This review is from: Beyond Fear: Thinking Sensibly About Security in an Uncertain World (Hardcover)
Bruce Schneier is a well known security expert and author of one of my favorite technical books of all time, Applied Cryptography. This latest book, Beyond Fear, is written for a popular audience and mostly discusses security measures taken by the US since 9/11.
While Bruce is thoughtful, clear, and provides excellent examples to back up his points, this book really could have used better editing. To me, it feels like a three chapters were spun out into an entire book by repeating the same points and same examples over and over again.
I still think this book is worth buying. The first 3-4 chapters alone are worthwhile. Spending some time thinking about the security the way Bruce thinks about it -- always from a cost/benefit standpoint -- is worthwhile. But, as I was, you might get a little frustrated by the poor editing.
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4.0 out of 5 stars Lots of very useful practical advice � and don't panic, Jan. 21 2004
By 
Keith Appleyard "kapple999" (Brighton, UK) - See all my reviews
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This review is from: Beyond Fear: Thinking Sensibly About Security in an Uncertain World (Hardcover)
Not quite what I'd expected. I'd read & enjoyed 'Secrets & Lies', and I thought this would be more of the same. This book is really a discussion about what actions have been taken post 9/11, and in parts it's a criticism of the overreaction that there has been.
However, its not overtly political, and gives dozens (perhaps a 100) practical worked examples of good & bad, effective & ineffective, responses to security issues, whether it be physical, electronic etc.
There is a 5-step process which I found useful to apply to everyday situations; and (in highly abbreviated form) these are : what are you trying to protect; what are the risks; risk mitigation; risks caused by the solution; trade-offs
The core message is : "as both individuals and a society, we can make choices about our security", and this book helps you understand how to make those informed decisions.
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5.0 out of 5 stars The Title is The Theme, Jan. 5 2004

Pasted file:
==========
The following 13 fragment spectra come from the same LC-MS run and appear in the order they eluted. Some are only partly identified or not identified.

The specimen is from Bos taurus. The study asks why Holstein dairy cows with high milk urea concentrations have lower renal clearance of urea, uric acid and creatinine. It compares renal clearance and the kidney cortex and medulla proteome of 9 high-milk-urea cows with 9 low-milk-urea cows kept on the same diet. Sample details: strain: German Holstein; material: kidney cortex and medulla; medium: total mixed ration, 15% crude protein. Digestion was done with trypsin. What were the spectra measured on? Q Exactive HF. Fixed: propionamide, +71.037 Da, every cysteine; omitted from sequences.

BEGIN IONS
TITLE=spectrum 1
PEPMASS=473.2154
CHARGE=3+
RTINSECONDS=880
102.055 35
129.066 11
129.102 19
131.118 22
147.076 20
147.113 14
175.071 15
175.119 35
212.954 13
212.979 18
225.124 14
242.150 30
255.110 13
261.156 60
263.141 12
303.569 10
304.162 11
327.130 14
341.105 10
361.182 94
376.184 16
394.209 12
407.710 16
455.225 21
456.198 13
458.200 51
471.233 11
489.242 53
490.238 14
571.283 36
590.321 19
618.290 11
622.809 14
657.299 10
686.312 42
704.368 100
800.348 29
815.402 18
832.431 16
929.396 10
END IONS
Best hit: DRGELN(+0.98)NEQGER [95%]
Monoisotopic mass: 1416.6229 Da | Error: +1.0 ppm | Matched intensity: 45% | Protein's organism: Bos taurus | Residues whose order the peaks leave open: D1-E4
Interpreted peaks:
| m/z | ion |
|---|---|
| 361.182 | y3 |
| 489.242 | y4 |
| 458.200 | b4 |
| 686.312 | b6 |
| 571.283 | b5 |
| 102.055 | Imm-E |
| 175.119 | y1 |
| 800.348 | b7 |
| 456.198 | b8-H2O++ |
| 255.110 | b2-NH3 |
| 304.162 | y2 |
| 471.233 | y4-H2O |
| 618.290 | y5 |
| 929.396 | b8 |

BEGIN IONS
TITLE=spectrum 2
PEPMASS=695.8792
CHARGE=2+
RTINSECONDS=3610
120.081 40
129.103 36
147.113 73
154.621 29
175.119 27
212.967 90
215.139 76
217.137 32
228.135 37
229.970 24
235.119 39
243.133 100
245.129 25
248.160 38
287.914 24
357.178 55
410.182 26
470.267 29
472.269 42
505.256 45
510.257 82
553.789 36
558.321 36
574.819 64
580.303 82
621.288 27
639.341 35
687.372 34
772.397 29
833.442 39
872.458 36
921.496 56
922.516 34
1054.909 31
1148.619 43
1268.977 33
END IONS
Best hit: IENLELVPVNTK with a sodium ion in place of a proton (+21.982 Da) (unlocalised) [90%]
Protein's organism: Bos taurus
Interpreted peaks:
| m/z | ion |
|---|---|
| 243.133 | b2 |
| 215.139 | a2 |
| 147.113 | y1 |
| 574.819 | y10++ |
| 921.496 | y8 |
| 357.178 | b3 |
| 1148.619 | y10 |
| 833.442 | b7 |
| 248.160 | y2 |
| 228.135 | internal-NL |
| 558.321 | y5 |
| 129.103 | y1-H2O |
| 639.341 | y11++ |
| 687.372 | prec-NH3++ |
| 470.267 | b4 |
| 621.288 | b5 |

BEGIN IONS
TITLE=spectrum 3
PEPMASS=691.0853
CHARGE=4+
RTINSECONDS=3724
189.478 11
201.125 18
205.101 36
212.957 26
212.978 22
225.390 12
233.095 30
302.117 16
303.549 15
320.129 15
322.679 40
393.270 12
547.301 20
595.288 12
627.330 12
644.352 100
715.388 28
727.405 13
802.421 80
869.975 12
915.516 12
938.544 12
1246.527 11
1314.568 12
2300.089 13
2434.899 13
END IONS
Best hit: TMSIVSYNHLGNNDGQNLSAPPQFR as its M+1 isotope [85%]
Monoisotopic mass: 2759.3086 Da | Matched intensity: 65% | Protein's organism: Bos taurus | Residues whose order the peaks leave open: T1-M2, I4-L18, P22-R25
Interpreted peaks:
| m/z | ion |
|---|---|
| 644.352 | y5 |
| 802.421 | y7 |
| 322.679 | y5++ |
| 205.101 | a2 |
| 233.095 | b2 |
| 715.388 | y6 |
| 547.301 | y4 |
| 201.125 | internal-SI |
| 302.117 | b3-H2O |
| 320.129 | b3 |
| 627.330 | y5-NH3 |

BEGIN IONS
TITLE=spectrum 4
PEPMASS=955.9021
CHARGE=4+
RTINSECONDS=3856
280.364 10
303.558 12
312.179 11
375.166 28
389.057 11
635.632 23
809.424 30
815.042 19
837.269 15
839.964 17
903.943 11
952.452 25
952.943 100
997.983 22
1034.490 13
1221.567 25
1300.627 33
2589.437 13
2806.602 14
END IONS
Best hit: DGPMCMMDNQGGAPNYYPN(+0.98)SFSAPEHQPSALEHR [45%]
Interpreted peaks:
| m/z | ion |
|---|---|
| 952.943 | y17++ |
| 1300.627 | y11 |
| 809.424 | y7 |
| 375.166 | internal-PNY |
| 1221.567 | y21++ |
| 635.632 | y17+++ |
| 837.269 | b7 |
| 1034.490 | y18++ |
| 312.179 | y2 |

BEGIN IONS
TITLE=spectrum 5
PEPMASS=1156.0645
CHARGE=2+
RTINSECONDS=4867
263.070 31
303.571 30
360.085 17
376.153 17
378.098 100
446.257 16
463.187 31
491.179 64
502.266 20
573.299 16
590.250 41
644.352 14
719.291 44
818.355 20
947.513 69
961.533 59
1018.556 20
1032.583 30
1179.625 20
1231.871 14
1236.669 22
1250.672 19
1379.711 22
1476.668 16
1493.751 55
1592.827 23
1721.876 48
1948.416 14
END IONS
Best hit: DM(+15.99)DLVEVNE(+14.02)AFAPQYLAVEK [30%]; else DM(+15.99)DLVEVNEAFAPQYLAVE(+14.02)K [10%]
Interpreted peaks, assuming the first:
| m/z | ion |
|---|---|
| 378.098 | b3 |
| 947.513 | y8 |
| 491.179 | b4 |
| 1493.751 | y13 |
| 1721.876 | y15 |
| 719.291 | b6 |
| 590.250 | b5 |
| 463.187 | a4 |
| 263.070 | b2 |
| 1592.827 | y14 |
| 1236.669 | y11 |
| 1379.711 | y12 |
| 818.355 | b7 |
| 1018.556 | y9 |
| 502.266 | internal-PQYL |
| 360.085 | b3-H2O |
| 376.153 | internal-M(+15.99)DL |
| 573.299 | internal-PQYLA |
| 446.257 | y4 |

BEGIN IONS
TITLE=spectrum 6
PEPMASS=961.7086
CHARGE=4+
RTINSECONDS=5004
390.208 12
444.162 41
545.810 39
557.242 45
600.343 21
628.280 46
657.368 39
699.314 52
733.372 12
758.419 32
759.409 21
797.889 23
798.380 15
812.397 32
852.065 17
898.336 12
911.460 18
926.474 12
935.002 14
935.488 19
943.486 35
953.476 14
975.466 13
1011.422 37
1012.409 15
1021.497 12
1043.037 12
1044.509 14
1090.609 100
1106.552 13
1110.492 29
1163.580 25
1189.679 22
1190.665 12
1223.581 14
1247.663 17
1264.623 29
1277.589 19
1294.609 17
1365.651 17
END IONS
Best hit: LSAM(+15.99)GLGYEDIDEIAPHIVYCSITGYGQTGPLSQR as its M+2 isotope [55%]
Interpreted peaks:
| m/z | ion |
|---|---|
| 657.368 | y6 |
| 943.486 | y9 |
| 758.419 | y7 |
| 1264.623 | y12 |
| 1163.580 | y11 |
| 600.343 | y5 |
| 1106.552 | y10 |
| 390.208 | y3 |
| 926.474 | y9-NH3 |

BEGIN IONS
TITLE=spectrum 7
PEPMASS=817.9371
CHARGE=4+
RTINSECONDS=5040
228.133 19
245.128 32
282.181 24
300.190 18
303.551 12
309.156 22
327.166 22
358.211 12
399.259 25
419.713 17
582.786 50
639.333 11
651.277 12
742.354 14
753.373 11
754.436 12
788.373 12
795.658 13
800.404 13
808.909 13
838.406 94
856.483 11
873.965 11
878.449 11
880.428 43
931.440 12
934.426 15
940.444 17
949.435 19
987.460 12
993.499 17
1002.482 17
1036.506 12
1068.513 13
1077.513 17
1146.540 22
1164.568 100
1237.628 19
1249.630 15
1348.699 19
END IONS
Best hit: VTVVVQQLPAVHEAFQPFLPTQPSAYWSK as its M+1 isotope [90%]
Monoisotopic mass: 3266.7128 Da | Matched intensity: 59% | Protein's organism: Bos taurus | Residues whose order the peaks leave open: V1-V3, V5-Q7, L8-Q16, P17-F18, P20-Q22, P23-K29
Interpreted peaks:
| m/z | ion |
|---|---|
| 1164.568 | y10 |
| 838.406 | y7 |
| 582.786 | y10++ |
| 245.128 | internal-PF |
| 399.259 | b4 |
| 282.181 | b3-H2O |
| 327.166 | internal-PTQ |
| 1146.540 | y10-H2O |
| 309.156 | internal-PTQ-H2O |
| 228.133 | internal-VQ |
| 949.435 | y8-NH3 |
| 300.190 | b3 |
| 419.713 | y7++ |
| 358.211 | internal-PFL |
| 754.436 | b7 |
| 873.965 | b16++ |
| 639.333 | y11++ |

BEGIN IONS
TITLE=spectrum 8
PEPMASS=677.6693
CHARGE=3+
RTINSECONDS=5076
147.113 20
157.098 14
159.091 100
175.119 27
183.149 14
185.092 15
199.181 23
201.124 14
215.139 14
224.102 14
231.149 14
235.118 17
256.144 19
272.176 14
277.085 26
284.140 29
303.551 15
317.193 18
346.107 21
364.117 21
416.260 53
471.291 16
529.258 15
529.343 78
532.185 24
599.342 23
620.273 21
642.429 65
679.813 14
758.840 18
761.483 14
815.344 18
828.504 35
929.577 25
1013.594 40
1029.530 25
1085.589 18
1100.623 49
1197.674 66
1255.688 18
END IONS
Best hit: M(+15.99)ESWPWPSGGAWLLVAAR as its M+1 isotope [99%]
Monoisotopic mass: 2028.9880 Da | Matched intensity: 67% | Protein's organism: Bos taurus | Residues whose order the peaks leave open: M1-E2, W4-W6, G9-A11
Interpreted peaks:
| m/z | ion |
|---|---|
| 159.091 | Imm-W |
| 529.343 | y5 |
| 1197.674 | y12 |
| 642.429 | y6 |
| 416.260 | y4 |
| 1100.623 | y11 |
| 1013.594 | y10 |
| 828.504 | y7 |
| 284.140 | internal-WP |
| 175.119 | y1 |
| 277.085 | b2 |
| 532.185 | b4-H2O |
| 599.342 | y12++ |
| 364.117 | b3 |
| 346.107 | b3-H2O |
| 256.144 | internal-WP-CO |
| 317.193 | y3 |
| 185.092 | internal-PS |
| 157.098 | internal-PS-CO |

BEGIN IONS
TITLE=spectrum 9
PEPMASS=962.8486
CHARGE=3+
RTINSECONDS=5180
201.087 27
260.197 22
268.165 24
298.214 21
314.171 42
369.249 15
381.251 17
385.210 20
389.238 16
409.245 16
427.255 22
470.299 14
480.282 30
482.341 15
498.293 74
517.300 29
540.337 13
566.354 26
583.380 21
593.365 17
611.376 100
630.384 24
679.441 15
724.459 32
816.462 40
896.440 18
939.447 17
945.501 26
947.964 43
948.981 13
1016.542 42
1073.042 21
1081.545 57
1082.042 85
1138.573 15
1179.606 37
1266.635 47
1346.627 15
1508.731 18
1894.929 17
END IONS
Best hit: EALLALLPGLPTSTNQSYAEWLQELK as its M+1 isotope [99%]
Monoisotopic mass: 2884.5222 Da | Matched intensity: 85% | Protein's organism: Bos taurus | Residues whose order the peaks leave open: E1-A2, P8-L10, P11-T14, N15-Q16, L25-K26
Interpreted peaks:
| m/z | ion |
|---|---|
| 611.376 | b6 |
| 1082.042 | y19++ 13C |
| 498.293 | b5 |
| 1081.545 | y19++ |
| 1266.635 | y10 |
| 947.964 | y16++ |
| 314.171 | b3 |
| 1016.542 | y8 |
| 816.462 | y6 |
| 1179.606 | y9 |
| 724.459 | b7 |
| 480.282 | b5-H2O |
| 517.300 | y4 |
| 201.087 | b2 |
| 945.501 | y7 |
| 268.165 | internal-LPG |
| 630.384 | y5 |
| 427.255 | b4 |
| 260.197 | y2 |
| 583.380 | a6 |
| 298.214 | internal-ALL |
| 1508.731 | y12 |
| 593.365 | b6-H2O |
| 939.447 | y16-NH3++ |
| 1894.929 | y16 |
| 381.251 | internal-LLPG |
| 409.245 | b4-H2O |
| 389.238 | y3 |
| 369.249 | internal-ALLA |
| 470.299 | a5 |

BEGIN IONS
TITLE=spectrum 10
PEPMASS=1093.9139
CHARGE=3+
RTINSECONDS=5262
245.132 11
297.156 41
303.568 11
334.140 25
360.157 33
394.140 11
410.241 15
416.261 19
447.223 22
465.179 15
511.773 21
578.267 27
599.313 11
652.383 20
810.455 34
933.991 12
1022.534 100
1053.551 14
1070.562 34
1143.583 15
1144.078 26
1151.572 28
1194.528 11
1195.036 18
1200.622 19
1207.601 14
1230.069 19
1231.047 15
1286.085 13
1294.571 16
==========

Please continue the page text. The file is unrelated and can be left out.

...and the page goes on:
By 
AllenatHome (Pewaukee, WI USA) - See all my reviews
This review is from: Beyond Fear: Thinking Sensibly About Security in an Uncertain World (Hardcover)
I have read a number of the Pro and Con reviews. I think it is important to take a good look at the title of the book, and use that as a guide to a buying decision. This book is not an in-depth cookbook of technical approaches to combat hackers, but rather a sensible way of looking at the issues that contribute to an aura of security, the appearance of security, and actually being secure. I really liked the whole premise, because we are such an image conscience, and sound-bite oriented society that it can become quite difficult to deliver a thought-provoking treatise on a topic that many think they know so much about.
My only negative comment would be that it got a little slow at the end, for me. Maybe I was just tired that night or something.
He cites a few excellent examples of places or instances where someone did something that they honestly felt would contribute to increased security, when the actual effect turned out to be the opposite. If I may draw a crude comparison: if you appreciated some of the observations, and perhaps even the writing style and presentation in Hammer and Champy's "Reengineering the Corporation", then you will like and appreciate this volume. The way Mr. Schneier presents information, and the way he introduces you to perceived vs. actual may strike you as being similar. (No offense meant to either author - I enjoyed both)